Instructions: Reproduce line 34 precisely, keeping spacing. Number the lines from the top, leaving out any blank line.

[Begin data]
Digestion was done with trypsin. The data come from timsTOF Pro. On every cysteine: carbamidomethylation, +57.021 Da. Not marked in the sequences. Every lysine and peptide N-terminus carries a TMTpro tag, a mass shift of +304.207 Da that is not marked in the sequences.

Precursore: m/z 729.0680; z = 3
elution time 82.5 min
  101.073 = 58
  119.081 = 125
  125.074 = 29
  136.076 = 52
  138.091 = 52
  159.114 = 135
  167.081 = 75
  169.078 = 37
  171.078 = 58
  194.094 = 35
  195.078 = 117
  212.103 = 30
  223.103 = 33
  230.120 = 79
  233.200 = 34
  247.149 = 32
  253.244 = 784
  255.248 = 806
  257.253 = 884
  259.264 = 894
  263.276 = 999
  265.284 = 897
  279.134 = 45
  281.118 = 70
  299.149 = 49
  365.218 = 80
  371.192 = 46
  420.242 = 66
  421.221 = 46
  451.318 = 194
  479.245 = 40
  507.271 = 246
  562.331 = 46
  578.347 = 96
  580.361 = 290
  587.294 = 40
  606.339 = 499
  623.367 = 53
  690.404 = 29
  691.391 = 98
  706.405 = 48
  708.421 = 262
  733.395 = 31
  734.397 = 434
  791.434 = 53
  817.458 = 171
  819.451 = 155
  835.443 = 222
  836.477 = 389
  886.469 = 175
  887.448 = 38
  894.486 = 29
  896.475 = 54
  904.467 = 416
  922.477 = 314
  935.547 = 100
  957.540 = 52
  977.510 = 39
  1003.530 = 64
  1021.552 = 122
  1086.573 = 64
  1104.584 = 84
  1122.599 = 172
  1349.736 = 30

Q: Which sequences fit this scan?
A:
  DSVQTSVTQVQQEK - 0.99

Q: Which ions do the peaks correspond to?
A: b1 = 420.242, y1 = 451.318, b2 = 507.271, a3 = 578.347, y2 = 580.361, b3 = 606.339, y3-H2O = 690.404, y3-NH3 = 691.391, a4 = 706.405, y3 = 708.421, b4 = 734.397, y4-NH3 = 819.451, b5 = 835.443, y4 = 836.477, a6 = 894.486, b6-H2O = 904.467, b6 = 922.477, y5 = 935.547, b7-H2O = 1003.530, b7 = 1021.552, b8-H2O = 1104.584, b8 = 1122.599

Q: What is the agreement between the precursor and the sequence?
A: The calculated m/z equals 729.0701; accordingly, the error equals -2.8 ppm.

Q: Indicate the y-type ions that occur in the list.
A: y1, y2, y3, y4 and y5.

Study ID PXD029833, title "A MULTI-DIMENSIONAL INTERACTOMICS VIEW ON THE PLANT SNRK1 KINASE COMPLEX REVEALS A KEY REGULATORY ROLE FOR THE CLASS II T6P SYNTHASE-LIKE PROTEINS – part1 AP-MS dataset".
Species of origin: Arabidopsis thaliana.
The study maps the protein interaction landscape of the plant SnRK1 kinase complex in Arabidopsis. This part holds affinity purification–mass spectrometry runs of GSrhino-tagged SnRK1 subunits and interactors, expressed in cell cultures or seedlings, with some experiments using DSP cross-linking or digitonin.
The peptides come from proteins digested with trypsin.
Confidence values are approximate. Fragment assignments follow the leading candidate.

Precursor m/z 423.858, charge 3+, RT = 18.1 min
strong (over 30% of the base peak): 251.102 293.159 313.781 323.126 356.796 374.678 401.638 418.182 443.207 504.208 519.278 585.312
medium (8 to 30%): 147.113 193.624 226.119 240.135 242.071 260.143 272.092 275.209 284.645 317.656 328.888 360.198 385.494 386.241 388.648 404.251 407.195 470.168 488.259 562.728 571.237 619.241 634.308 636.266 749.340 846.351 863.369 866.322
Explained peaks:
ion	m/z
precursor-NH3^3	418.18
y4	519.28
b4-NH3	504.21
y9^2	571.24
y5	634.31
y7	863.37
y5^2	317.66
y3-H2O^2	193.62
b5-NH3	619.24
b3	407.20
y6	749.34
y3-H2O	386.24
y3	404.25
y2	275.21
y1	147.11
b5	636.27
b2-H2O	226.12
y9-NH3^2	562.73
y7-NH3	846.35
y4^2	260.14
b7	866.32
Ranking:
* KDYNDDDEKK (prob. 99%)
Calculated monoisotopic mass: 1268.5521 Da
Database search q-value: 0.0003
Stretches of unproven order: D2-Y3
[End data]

  479.245 = 40